The Supreme Court of Victoria has confirmed again that a lease of goods for an indefinite term, even if it can be terminated at any time, is a security interest within the meaning of the Personal Property Securities Act 2009 (Cth) (PPSA) where the lessor is regularly engaged in the business of leasing goods, and consequently, if it is not registered in a timely manner, such a security interest may be subject to the 'vesting' provisions of the PPSA and Corporations Act.

In Carrafa, Gountzos & Lofthouse v Doka Formwork Pty Ltd [2014] VSC 570, the liquidators of a company sought a declaration that security interests in certain goods leased by the company had vested in the company by virtue of s588FL of theCorporations Act 2001 (Cth) and therefore the company now had a superior right to the leased goods than the lessor. The court held:

  1. The relevant leases were for an indefinite period ending only when the leased goods were returned. As the lessor was regularly engaged in leasing goods, the leases were each PPS Leases, and the lessor had PPSA security interests in the leased goods.
  2. No exceptions applied to the leased goods in question by virtue of their nature (pieces of formwork equipment).
  3. To avoid vesting under s588FL, security interests must be perfected by registration before the latest of:
  • six months before the 'critical time', which in this case was when the winding up was taken to have begun; or
  • the earlier of:
    • 20 business days after the lease came into force; or
    • the 'critical time'.
  1. The company's winding up was taken to have begun on 7 April 2014 when voluntary administrators were appointed.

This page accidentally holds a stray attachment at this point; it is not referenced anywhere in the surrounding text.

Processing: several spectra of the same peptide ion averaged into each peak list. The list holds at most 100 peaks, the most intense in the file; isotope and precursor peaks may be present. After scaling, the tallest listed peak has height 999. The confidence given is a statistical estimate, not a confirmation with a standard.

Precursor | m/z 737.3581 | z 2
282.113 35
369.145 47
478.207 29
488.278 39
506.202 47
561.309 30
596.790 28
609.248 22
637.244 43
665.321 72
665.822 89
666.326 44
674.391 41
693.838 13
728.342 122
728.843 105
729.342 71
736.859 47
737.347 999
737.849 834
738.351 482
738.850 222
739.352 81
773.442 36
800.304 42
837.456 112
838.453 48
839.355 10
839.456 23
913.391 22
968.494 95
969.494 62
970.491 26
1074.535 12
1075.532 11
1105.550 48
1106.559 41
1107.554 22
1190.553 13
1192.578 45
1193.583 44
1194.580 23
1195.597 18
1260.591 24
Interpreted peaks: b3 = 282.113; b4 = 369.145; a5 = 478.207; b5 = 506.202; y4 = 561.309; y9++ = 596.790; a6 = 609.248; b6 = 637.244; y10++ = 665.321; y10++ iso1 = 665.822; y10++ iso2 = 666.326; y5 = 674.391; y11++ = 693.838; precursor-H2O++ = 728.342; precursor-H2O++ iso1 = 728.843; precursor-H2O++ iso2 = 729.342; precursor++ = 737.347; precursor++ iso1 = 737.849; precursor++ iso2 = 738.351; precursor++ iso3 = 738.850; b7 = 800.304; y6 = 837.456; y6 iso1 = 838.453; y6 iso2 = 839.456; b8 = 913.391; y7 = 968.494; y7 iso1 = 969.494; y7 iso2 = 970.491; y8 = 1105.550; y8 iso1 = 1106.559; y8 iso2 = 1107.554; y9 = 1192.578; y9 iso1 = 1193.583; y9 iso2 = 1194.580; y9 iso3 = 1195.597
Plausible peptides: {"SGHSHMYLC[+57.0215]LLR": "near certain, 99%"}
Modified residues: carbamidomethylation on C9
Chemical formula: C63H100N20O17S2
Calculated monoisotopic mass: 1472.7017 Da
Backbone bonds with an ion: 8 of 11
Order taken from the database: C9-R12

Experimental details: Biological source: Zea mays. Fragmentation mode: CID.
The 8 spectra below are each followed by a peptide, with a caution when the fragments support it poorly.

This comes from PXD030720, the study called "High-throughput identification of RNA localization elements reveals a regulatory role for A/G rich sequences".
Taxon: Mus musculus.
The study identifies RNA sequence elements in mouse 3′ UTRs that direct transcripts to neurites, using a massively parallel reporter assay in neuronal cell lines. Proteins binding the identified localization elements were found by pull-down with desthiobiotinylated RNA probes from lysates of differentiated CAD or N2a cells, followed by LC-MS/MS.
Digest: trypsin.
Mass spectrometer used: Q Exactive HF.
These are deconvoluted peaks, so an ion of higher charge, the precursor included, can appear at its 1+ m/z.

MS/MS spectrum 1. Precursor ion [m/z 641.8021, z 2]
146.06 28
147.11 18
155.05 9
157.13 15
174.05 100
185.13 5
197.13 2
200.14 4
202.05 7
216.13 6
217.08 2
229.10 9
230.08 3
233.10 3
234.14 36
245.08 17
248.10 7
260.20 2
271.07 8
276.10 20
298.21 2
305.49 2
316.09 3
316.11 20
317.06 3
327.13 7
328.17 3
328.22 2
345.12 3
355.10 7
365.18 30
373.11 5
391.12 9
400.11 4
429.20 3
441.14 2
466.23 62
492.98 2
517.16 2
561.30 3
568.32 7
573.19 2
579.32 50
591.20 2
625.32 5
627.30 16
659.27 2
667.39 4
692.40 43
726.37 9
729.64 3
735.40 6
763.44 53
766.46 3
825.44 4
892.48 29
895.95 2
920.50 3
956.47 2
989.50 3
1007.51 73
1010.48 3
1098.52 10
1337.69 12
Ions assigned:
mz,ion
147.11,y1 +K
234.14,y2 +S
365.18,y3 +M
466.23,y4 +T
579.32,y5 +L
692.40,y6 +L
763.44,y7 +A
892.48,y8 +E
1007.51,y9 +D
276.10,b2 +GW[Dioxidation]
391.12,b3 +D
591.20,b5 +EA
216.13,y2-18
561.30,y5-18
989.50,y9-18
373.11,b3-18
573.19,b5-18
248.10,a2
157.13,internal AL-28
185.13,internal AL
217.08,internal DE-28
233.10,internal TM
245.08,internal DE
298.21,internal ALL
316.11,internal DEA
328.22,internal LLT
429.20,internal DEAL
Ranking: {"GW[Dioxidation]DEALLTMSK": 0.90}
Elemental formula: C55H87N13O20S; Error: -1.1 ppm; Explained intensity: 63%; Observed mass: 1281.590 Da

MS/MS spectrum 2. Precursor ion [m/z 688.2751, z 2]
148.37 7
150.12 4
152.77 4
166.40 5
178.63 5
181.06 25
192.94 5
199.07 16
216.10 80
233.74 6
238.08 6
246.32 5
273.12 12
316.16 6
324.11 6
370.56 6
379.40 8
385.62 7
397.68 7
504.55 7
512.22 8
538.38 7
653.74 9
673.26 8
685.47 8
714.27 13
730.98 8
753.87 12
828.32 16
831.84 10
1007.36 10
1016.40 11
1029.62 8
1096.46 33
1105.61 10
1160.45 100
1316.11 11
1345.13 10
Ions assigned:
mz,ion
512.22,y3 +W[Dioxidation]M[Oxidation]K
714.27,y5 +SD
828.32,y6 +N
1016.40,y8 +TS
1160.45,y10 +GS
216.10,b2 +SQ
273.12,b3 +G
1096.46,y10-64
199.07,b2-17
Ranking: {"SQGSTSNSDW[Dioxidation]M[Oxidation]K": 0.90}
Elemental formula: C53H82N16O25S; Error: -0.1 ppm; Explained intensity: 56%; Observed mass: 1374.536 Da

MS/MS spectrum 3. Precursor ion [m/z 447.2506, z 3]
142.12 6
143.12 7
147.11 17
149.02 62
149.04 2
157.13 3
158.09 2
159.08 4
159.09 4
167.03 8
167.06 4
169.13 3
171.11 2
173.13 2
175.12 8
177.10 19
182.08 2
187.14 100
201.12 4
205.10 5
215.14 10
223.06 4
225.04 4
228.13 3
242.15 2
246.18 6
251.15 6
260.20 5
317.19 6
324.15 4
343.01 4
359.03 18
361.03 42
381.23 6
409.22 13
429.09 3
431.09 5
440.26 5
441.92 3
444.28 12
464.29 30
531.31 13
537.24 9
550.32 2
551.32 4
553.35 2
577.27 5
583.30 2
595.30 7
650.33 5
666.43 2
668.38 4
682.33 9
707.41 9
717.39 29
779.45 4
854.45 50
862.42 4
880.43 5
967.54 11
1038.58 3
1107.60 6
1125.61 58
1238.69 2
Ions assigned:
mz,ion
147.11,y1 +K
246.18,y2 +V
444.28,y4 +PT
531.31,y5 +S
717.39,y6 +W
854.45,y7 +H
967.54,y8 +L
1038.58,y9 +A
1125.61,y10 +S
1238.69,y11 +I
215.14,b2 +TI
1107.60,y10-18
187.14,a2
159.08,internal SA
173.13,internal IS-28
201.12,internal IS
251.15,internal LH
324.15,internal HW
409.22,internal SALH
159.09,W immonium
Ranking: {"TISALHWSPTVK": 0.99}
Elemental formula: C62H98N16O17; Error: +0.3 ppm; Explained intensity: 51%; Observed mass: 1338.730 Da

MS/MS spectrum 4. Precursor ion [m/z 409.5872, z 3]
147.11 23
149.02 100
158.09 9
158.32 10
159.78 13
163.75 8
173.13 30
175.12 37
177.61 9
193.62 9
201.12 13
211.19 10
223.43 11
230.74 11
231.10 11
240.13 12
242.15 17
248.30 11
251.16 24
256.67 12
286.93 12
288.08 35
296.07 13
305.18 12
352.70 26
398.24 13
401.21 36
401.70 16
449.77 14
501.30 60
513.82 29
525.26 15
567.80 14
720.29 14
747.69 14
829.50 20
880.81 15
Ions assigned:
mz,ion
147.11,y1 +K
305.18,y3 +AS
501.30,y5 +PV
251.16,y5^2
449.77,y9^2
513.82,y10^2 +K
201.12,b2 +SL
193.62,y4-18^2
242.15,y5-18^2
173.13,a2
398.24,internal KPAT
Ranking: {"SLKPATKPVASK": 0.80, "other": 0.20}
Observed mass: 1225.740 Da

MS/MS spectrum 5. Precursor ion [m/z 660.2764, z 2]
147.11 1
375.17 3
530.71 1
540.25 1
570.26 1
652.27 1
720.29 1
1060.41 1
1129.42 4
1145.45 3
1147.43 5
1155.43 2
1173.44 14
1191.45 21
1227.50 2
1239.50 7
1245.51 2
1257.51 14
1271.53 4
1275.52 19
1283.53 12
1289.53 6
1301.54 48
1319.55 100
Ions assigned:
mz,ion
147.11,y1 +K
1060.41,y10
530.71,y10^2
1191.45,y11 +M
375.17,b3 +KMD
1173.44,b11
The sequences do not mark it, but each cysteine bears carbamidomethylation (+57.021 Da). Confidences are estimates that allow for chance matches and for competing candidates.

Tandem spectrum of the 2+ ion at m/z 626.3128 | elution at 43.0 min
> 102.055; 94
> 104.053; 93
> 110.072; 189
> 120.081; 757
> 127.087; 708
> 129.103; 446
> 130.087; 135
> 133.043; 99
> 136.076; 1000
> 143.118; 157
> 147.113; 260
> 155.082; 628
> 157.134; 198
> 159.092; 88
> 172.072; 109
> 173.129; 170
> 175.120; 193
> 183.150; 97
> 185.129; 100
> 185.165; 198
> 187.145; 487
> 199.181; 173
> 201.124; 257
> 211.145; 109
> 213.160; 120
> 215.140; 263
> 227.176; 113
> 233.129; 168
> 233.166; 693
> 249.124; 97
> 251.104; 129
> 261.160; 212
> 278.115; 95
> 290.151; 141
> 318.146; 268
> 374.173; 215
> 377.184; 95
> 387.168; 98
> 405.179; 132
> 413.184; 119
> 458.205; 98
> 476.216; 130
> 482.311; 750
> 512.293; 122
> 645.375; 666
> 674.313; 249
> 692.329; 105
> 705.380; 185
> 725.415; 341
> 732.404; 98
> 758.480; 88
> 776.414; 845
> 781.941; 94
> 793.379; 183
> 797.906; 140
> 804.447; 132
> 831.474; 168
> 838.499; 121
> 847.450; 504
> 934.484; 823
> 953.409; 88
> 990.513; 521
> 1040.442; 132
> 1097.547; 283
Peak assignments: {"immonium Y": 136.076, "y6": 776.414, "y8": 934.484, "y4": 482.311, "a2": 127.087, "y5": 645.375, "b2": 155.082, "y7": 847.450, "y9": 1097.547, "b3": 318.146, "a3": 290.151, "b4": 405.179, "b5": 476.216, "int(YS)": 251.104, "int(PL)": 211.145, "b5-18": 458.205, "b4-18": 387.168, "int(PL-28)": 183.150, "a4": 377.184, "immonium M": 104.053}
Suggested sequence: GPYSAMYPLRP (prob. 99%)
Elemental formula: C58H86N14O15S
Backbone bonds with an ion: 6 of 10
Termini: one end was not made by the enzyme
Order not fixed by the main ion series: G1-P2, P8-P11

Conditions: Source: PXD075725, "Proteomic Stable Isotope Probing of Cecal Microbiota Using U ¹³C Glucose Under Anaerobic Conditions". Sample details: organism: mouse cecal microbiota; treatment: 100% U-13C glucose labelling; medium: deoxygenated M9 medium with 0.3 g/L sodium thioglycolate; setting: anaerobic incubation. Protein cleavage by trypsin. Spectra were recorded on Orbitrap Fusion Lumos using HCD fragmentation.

2. On their terms, each lease commenced when the relevant goods left the lessor's warehouse or when the company took delivery of it.
  3. In this case, in respect of one tranche of leased goods, the lessor was found to have registered its security interest more than 20 business days after the company took delivery of them.
  4. The lessor's security interest in that tranche of goods therefore vested in the company in liquidation. The effect of vesting was to extinguish the lessor's interest in the goods, giving the lessee superior right and entitlement to those goods.  

In its judgment, the court observed:

[The PPSA] can lead to seemingly draconian outcomes, particularly where the property is valuable such as in this case where the Formwork Equipment was valued at over a million dollars… [I]n order to avoid these consequences, security interest holders can simply ensure they register their interests as soon as possible after they are granted.

The decision serves as a reminder to lessors of the importance of registering their security interests on the PPS register if they are not to risk losing their leased goods on an insolvency of a lessee.